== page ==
Saturday, April 2, 2011

There’s nowt so queer as folk!


“Come and help me get these curtains down,” I shouted to the better half – the one with muscles – the other day, and before I could help myself I added, “It’s a lovely drying day and mark my words, there won’t be many of these before winter sets in.” The latter part was said in a broad Lancashire accent as if uttered from a shawl wearing, apron clad, clog hopping pinch faced washer woman! The fact that ‘winter doesn’t set in’ here in PE and that we are living in the middle of a 3 year drought made me feel pretty foolish!


Now where did that come from I thought and then this got me thinking about some of the other voices and phrases that rattle around my mind and occasionally pop out of my mouth. Words like ‘salt o’thearth’ when thinking about the fine qualities of some of the less pretentious people I know and “well I ‘ll go t’ foot of our stairs” – when experiencing an unexpected surprise (granted I haven’t said that for a while but I think it quite often). And “no wonder the weather is all upside down –its them Russians sending rockets into space.” Of course some of these words are part my growing up the latter phrase belonging to Nan Westwell who blamed most things on the Russians!

My roots are in the north of England but my family weren’t shawl wearing, apron clad, clog hopping pinch faced washer women so I can’t blame it all on them. I think TV programmes of the day are partly to blame. Coronation Street for example was full of characters who said “here you are chuck.” which I have been heard to say when dishing out the ice cream and chocolate sauce! I visited Coronation Street once on a trip to Granada Studio and wandered around the cobblestones looking for the Rovers Return so I could catch a glimpse of the ‘snug’ and I even knocked on Vera’s door to see if she wanted to come to Bingo. I was very tempted to buy a pair of Betty’s shocking pink plastic earrings in the souvenir shop but alas I didn’t have the leopard skill fake fur jacket to compliment them.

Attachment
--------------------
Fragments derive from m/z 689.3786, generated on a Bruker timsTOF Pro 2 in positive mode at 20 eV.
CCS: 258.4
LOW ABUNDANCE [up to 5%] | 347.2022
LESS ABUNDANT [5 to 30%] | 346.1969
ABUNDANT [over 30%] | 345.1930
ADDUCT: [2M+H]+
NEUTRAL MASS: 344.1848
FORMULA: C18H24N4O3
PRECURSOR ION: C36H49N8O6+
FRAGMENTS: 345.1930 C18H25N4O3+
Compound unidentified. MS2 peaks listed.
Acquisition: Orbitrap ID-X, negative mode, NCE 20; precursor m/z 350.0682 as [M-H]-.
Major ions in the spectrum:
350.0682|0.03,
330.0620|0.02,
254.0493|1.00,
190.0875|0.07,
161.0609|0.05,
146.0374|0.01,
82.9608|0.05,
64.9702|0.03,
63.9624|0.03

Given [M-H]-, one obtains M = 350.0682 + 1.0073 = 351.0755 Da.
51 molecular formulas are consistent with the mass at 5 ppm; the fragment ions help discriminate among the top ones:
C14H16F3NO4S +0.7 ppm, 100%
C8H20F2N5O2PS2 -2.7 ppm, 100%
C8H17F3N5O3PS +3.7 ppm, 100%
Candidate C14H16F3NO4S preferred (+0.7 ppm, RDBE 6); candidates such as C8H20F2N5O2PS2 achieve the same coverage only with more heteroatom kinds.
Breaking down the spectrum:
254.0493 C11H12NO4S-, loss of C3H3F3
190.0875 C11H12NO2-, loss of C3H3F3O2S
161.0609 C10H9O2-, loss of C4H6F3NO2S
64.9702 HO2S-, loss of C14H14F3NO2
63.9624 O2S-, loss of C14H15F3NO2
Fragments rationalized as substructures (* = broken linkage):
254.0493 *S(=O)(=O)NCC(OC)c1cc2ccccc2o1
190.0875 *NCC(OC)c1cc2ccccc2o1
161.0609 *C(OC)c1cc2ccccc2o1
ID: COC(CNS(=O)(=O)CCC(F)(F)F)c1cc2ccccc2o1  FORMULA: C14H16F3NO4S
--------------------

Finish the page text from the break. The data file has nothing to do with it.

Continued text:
Catherine Cookson was in her prime around this time too. For those too young to remember or not acquainted with British fiction circa 1970, she wrote these gritty northern period dramas with characters like the Mallen Girl, Katie Mulhollnad and Tilly Trotter (yes really – there was a Tilly Trotter trilogy). It was all one story really – just sold...sorry told... in different ways. Always a poor but proud young woman, always a virgin, always set upon by a well to do mill owner or the son of a wealthy landowner, always another scheming female to be reckoned with and always a happy ending with the said Tilly Trotter, Mallen female or Katie ending up rescuing a failed business or working her fingers to the bone (another one of my recent utterances) to save the family name and marrying a wealthy mill owner, wealthy landowner or whoever she hated at first sight in the first chapter! It was all very addictive stuff and full of north east of England euphemisms that have been translated into 17 languages, but how they translated, `I'll skelp the hunger off you' or `He's got a slate loose' or `Bugger me eyes to hell's flames!' I really don’t know!''

So, as I was saying, all this norther-ness rattles around my mind and occasionally pops out of my mouth. One day I am sure that they will find a cure of AIDS but I am a product of the north and a child of the fifties - a terminal condition, I am stuck with it - “Ee By Gum”! There’s nowt so queer as folk!”

2 comments:

  1. as a northerner living in a house full of southerners my half-remembered and oft quoted sayings are seized upon as hilarious mum-sayings. my favourites is 'go to elephant lane' and I'm fond of 'nettled hen' and 'fleck'.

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  2. LOL - You can take the girl out of the north but you can take the north out the girl!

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